“You’re right Abba,” Benjamin, Jacob’s youngest son, replied.  “We must go to Egypt right away.  Come brothers, let’s pack up and leave for Egypt at first light tomorrow.”

“NO!”  Jacob shouted.  “Benjamin, you will stay with me, and your brothers will go to Egypt.

“But Abba,” Benjamin protested.

“NO!”  Jacob shouted once again, as he fought the panic that boiled up within him.  His heart pounded loudly in his ears as he drew a shuddering breath, trying to slow his heart rate, and speak calmly.  “No, my son,” Jacob repeated.  “This is a job for your older brothers to handle.  You must stay with  me.”

Benjamin looked closely at his father, and noted the terror in his eyes.  Then he knelt down beside Jacob, and gently hugged him.  “Alright Abba,” he whispered softly.  “I will obey and stay here with you.”

Jacob’s oldest sons exchanged guilty glances with one another, for they, too, had seen the fear and pain in their father’s eyes, and they knew that they were the cause of his agony.  Though no one said a word, once again ignoring the elephant in the room, the brothers knew that Jacob wouldn’t allow Benjamin to travel alone with them, for fear they might harm him, just as they had harmed Joseph.  

Both Jacob and his ten eldest sons felt guilty.  Yet, still, they didn’t speak of what they had done.  Each was trapped in his own torment, and it seemed there was no hope for redemption.  Each one was a captive of a moment that had long since passed. Jacob was trapped in the moment when he had chosen to love Joseph more than all of his other sons.  In doing so, he had rejected their love as insignificant.  His rejected sons were trapped in the moment, when they had taken their anger out on the wrong person, their brother, Joseph, rather than confronting their father for neglecting to love them as a father should.  They were all, utterly without hope.

Yet, in the midst of all this turmoil and anguish, El Shaddai had a plan.  It was time for each one, Jacob and every one of his sons, to face the elephant in the room, and address it once and for all.

© 2019
Cheryl A. Showers

Setting the Record Straight

Joseph is one of my favorite biblical characters.  I love reading and studying about him, and after hearing many sermons and theories preached about him and his brothers’ betrayal, I want to set the record straight, because too many preachers and teachers are giving Joseph a bad rap.  Let’s examine the scriptures in Genesis 37, and talk about what really happened between Joseph and his brothers.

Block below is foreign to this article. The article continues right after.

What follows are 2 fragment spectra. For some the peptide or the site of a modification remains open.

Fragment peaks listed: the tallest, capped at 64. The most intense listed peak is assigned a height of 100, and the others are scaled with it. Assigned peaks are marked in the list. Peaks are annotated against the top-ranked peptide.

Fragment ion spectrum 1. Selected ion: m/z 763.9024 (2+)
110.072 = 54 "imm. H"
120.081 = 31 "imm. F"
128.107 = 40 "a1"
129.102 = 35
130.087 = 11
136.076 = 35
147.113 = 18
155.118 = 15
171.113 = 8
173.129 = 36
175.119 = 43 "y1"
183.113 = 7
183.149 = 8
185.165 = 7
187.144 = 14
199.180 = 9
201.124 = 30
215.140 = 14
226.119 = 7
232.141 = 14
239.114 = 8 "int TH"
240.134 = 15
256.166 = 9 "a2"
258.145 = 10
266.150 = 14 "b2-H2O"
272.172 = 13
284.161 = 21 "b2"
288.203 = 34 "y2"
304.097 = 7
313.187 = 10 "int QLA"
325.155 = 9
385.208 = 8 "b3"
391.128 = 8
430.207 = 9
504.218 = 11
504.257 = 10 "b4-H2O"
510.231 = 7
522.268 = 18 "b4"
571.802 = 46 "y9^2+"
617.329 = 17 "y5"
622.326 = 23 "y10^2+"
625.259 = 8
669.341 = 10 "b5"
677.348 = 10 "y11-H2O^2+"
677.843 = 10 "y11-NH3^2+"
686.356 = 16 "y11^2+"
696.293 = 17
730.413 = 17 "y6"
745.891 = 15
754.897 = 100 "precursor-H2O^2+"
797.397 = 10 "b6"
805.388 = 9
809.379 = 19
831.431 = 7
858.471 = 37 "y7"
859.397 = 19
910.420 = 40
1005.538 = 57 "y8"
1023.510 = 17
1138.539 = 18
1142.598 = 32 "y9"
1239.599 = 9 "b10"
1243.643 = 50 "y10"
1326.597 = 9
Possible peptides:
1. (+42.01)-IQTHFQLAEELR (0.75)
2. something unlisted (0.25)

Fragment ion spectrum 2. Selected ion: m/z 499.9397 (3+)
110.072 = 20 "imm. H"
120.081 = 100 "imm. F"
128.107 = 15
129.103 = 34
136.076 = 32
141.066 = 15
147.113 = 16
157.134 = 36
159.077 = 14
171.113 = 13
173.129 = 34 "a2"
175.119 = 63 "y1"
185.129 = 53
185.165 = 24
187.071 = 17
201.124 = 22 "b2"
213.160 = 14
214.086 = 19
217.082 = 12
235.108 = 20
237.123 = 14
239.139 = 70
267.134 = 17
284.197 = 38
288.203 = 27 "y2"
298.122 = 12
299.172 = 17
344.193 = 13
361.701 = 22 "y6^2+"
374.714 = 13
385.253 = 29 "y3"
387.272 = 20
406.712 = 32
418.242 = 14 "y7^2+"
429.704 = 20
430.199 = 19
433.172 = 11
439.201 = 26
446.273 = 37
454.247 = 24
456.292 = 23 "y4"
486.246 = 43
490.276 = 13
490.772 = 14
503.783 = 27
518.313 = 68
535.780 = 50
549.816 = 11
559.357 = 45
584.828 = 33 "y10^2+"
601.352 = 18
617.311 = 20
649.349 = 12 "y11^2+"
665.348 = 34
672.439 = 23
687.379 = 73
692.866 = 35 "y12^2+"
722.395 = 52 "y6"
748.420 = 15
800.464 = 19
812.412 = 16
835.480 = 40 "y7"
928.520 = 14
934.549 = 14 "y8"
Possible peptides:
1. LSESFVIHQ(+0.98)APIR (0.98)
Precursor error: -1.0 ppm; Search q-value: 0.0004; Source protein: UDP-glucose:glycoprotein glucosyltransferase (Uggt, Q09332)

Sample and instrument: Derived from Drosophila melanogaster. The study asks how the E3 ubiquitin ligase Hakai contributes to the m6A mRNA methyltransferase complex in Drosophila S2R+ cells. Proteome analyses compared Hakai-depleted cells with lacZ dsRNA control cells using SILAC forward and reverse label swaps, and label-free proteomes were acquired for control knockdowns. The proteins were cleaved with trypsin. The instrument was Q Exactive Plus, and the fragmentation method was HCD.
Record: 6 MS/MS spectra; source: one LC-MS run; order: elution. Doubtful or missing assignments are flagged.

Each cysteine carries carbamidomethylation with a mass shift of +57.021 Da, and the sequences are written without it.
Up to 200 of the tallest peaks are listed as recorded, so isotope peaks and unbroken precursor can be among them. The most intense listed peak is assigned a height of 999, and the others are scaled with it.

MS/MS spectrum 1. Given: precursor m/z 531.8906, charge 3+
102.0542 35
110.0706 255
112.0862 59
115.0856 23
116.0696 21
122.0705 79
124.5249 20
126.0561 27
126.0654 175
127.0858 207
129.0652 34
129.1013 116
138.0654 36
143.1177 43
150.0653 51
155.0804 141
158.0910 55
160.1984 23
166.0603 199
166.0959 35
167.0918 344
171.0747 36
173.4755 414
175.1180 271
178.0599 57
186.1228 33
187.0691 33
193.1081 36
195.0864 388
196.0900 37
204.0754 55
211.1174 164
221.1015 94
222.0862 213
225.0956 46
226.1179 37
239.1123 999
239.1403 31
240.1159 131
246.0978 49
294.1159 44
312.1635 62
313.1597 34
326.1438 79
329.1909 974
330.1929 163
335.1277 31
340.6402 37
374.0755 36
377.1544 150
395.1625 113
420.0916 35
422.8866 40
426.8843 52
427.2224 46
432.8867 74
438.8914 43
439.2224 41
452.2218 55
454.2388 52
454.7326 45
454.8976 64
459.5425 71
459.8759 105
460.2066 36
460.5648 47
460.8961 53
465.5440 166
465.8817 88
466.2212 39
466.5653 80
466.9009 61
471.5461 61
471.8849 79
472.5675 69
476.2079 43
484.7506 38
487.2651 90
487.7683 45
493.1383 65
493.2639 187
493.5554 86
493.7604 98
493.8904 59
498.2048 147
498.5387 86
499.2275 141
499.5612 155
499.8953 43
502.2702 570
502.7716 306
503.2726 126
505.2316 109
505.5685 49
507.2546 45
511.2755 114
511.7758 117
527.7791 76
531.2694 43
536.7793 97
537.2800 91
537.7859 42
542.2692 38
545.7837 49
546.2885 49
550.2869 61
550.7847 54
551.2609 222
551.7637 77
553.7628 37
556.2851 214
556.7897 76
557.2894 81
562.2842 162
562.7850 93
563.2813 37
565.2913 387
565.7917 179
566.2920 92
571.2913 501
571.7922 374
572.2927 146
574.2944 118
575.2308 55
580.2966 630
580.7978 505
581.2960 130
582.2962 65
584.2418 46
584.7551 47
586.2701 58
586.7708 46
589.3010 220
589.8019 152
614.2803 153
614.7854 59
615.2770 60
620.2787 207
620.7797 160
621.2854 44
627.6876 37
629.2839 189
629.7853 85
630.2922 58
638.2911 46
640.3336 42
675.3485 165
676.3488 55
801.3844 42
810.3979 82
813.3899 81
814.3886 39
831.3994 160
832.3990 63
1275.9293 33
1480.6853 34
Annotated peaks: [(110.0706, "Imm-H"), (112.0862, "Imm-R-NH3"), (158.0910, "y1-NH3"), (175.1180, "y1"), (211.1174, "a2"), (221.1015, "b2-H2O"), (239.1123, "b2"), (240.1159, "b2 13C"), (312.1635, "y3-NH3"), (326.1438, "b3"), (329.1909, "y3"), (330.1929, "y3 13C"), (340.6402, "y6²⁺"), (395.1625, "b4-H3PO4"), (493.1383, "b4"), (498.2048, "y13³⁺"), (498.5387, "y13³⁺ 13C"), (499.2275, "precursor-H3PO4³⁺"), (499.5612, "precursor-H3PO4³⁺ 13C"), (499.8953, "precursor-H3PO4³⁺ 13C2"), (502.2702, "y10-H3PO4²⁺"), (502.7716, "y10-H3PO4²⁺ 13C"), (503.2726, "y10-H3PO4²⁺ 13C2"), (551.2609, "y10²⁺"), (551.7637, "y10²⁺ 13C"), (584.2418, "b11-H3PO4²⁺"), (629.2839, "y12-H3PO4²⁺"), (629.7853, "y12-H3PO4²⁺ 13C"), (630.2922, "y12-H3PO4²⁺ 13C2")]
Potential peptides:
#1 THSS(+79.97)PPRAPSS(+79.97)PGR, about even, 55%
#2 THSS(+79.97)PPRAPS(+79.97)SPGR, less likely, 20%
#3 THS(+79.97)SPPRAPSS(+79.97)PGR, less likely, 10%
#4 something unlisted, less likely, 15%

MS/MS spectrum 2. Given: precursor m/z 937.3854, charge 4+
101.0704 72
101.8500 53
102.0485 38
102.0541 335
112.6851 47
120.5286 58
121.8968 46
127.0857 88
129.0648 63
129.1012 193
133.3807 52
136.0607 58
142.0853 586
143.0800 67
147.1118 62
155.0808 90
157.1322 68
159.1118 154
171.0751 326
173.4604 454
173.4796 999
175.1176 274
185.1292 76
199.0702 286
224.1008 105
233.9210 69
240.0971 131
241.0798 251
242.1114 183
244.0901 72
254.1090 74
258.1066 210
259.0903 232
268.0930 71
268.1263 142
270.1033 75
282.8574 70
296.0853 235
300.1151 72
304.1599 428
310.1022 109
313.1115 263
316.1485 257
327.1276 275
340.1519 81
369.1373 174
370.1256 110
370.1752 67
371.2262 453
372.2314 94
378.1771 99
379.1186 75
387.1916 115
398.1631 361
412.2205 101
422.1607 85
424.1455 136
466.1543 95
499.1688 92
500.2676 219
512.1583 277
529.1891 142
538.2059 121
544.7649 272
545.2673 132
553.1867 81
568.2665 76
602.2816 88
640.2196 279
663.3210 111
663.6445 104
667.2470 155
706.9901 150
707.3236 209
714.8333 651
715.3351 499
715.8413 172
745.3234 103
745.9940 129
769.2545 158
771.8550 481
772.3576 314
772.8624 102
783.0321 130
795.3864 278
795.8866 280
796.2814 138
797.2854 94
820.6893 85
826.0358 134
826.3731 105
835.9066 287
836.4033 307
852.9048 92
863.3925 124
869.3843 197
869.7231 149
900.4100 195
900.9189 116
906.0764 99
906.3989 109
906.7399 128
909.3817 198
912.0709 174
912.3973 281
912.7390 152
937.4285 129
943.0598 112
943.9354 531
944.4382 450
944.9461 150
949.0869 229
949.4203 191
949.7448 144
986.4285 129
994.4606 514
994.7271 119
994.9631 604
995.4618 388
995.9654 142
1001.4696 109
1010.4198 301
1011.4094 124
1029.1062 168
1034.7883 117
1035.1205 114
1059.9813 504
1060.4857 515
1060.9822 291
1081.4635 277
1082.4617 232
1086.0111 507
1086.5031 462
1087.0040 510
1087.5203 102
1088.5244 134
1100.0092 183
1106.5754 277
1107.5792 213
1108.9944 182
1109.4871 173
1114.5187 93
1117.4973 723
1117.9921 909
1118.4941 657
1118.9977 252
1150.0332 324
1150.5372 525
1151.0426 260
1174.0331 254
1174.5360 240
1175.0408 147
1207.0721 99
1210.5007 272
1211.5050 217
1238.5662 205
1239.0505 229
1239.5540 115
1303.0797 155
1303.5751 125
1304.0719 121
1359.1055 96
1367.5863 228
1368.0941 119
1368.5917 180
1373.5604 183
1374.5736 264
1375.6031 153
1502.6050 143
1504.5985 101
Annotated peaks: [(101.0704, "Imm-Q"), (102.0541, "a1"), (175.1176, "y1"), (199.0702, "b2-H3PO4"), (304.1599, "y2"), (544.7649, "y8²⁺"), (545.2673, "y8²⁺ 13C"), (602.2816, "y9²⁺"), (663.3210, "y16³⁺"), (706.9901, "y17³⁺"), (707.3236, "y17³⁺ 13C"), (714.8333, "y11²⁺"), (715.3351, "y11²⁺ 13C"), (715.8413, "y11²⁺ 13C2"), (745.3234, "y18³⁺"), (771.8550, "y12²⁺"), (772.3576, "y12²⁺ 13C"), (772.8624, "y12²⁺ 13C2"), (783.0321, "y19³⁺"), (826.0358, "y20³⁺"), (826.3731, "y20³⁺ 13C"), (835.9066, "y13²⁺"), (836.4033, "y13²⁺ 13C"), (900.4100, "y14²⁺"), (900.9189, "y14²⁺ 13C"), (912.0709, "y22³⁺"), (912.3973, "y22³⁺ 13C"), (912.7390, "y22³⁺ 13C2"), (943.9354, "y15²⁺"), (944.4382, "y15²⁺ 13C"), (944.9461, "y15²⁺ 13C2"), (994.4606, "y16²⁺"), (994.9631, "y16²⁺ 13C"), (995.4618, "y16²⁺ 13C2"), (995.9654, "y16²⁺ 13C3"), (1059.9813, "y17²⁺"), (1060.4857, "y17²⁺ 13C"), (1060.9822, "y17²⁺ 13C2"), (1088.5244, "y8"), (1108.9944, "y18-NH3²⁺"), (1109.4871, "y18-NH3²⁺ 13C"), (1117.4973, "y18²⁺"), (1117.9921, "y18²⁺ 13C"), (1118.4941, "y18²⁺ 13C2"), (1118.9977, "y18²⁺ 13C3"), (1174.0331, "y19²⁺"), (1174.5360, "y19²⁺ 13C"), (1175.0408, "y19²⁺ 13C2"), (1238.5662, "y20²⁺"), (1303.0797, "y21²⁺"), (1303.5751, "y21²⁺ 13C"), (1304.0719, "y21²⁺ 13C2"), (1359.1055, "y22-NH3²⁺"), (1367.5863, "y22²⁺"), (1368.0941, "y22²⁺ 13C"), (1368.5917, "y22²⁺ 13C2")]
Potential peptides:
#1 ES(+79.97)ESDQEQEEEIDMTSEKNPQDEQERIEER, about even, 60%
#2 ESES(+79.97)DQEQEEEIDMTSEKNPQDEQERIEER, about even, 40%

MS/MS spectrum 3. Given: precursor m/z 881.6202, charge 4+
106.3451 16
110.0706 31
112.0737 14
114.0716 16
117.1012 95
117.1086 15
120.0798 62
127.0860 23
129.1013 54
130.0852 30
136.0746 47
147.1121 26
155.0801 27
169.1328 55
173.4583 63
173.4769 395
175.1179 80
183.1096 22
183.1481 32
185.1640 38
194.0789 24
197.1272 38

These are the records of the generations of Jacob.

Joseph, when seventeen years of age, was pasturing the flock with his brothers while he was still a youth, along with the sons of Bilhah and the sons of Zilpah, his father’s wives. And Joseph brought back a bad report about them to their father.Now Israel loved Joseph more than all his sons, because he was the son of his old age; and he made him a varicolored tunic. His brothers saw that their father loved him more than all his brothers; and so they hated him and could not speak to him on friendly terms.  (Genesis 37:2-4 NASB)

Now, I have heard many preachers and teachers claim that because Joseph tattled on his brothers, and because his father loved him more, he somehow brought his brothers’ hatred and betrayal on himself.  Yet, I submit to you that it wasn’t Joseph’s fault that his father loved him more.  That was his father’s choice.  Further, I have heard it taught that in tattling on his brothers, Joseph earned their enmity.  However, there is nothing in the scriptures to indicate that Joseph lied, when he reported his brothers’ bad actions to his father.  Indeed, if his brothers had not been guilty of wrongdoing, Joseph would have given no bad report to his father.  Finally, look at verse 4 in this scripture passage.

His brothers saw that their father loved him more than all his brothers; and so they hated him and could not speak to him on friendly terms.  (Genesis 37:4 NASB)